Felix Salmon is very keen to be seen as an expert on the art market. He rushed out one of his occasional newsletters to comment upon the sale of Leonardo’s Salvator Mundi.
In the process, he made some assumptions about facts of the sale. Salmon thinks that the sale of the painting was provoked by Dmitry Rybolovlev’s discovery a few years ago that he had been paying different prices from what his art advisor, Yves Bouvier, paid to source the works:
When Rybolovlev found out how much Bouvier made on the deal, he was furious, and basically gave up art collecting entirely. His decision to sell the painting was made in anger, out of pique that he had been ripped off. Now it seems he has made more money off one painting, in four years, than most art collectors dream of making in a lifetime. There’s probably a moral here, but I have no idea what it is.
The truth here is more illuminating about the art market. It also helps explain why last week’s sale was so much higher than either of the sales involving Bouvier and Rybolovlev.
One of the key features of the first sale of Salvator Mundi, conducted through Sotheby’s, was the lack of confirmation. Basically, the consortium of owners who found, cleaned, researched and restored the painting had moved mountains to get the work recognized as a Leonardo. Their crowning achievement was inclusion in the National Gallery’s Leonardo show in 2011.
That, in and of itself, wasn’t enough for enough buyers in the market to be willing to take the risk. Yves Bouvier’s initial advice to Rybolovlev was to avoid the Leonardo because its buyer would be seen as a laughingstock.
Bouvier was anticipating the kind of backbiting we’ve seen since the sale where the remarkable consensus of scholars has been ignored in favor of the baseless repetition of doubts about the work being by Leonardo. But he was even more accurate because the circumstances of Bouvier’s transaction made Rybolovlev look foolish.
Why? There were simply no buyers for the Leonardo. The consortium was asking $200m but willingly let the work go for $80m (still a huge victory) rather than sit on the work. The lack of competition also allowed Bouvier to present himself as a hero when he claimed the price was $127m, that’s still 35% below asking.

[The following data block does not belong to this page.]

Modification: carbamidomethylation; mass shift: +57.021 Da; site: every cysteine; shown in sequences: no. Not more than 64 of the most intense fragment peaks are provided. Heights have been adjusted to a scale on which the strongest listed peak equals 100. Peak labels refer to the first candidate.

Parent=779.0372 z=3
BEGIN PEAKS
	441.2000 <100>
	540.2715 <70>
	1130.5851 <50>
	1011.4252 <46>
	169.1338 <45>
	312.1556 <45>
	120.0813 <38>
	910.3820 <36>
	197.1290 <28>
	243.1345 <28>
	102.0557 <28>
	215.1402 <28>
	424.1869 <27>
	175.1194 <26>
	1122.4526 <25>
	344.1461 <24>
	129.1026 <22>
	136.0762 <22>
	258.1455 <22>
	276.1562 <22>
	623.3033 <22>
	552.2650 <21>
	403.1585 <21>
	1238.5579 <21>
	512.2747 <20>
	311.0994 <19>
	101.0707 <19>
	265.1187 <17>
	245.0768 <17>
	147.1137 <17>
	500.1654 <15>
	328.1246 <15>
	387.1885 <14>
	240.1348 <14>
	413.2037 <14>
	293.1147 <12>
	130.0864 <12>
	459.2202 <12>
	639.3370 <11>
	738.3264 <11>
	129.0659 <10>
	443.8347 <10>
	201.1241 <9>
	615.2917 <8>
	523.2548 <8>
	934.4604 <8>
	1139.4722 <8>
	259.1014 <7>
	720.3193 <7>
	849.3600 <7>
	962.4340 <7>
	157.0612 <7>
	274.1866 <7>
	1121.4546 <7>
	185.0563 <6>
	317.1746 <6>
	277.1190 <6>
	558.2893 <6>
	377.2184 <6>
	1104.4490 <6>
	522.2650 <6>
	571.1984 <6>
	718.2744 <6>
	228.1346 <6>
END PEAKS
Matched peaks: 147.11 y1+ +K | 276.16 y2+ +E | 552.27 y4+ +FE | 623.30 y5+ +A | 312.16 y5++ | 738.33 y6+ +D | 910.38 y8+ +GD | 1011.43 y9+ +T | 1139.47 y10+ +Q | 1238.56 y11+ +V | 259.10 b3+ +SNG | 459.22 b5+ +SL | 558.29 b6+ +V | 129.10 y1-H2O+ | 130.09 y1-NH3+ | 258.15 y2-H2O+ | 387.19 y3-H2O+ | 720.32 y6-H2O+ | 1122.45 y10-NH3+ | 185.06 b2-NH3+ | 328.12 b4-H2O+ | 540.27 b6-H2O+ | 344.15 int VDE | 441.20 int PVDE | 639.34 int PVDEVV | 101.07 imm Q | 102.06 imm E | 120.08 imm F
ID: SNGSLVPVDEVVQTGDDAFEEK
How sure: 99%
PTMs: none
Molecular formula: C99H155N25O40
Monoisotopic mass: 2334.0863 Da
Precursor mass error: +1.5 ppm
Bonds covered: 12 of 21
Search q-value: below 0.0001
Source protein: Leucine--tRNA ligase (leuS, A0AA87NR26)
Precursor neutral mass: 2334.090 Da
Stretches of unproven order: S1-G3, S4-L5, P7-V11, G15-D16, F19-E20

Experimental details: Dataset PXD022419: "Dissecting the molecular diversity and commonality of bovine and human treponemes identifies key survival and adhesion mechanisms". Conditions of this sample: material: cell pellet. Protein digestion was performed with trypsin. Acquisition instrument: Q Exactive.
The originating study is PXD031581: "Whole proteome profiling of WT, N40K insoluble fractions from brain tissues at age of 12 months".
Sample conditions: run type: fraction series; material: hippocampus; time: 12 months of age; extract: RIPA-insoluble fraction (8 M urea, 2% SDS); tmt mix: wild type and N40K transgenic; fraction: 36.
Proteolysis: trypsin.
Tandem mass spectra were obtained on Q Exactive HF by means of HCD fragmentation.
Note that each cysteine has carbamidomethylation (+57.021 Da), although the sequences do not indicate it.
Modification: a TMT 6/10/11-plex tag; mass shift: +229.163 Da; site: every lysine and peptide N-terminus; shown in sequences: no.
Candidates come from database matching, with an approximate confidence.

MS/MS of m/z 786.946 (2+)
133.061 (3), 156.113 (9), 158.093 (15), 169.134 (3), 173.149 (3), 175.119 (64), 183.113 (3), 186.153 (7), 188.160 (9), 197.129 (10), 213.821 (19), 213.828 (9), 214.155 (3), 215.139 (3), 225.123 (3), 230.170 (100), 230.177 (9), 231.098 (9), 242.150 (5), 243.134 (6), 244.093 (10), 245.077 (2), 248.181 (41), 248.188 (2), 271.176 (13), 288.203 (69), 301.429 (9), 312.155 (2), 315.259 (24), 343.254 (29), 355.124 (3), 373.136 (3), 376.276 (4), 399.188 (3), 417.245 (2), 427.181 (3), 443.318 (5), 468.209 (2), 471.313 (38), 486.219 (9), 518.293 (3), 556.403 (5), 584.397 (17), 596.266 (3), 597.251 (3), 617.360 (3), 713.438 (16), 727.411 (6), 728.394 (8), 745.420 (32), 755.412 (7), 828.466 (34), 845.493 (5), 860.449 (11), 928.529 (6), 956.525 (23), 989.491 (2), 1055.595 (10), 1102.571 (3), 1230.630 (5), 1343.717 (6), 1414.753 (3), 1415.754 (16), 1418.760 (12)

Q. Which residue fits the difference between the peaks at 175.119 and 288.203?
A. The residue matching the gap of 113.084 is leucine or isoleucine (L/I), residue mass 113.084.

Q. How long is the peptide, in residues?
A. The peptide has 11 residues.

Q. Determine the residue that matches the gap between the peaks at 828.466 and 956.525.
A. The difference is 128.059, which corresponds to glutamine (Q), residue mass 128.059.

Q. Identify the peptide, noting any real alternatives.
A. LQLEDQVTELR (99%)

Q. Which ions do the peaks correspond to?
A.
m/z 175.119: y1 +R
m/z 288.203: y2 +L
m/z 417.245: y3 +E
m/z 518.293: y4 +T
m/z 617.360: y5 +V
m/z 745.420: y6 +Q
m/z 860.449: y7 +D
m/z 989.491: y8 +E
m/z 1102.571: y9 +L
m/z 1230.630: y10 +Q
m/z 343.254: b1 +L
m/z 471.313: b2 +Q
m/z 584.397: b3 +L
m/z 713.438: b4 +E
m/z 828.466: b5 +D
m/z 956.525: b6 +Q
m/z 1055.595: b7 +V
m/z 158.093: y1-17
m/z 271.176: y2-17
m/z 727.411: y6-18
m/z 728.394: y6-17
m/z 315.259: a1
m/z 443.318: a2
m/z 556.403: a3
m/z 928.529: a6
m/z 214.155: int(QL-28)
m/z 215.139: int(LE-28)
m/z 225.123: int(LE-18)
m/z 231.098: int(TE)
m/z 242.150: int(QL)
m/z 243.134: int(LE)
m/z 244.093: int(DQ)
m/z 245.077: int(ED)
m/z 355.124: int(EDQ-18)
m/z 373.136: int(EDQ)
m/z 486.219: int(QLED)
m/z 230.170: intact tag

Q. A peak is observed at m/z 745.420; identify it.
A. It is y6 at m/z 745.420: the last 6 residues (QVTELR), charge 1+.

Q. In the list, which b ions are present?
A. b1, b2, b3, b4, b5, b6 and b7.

Some have wondered why a museum didn’t buy the work if it was so obviously a Leonardo. Unfortunately, that’s not how institutions work. By their very nature, institutions are low to act and risk adverse. One might easily suspect the consortium leapt at Bouvier’s $80m offer fearing their only other options might be a much lower price from an institution that would take years to complete the process.
More to the point, once Bouvier’s transactions became public, the Salvator Mundi painting was effectively unsellable, a tainted punchline of billionaire folly.
In unwinding his relationship with Bouvier, Rybolovlev has been eager to sell his tainted works both to distance himself for the aftermath and establish his fraud case against his former advisor. Earlier this year, he unloaded a number of works at Christie’s and went to Bloomberg to publicize the losses.
Even then, it is fairly clear that no one thought to try to unload the Leonardo. The work remained radioactive.
What changed all of this was Loic Gouzer’s off-the-wall idea to bolster Christie’s offering of a massive Warhol Sixty Last Suppers with the Leonardo. Even then, getting the work from the fertilizer king took a Summer’s worth of deal-making. After all, Rybolovlev had to sign on for a substantial loss. No one was going to guarantee the work for $127m. Central to making the sale attractive was getting the work on the block for a price closer to what Bouvier paid than what Rybolovlev paid.
Finally, the Russian consented. What happened next wasn’t pique or plan. Perhaps because there were now three demonstrable sales settling around $100m, the asset value of the work seemed to have a more stable floor. Nonetheless, the marketing of the work deviated from the initial plan. The Warhol dropped out of the equation; the crowds moved up in the calculation of value.
Among the smart moves Christie’s made was bringing the work to San Francisco where there were lines around the block to see it. More importantly, Christie’s got calls from major Silicon Valley figures who had previously been tough to contact. (For those wondering who bought it, there’s a greater chance it went to someone with crazy tech money than someone in Asia.)
Finally, let’s address the idea that Rybolovlev is done with art collecting. One of the ways Rybolovlev confirmed his own suspicions that he was being overcharged by Bouvier was to go to art advisor Sandy Heller.
Since then, Heller has taken over the role of advisor. And though we have only seen in the press that Heller is involved in negotiating the recent sales, it is highly unlikely that Heller’s only job is to divest the Bouvier mistakes.
Now, with $400m to spend, Heller is probably putting together a shopping list.
Nota bene #10 (Felix Salmon)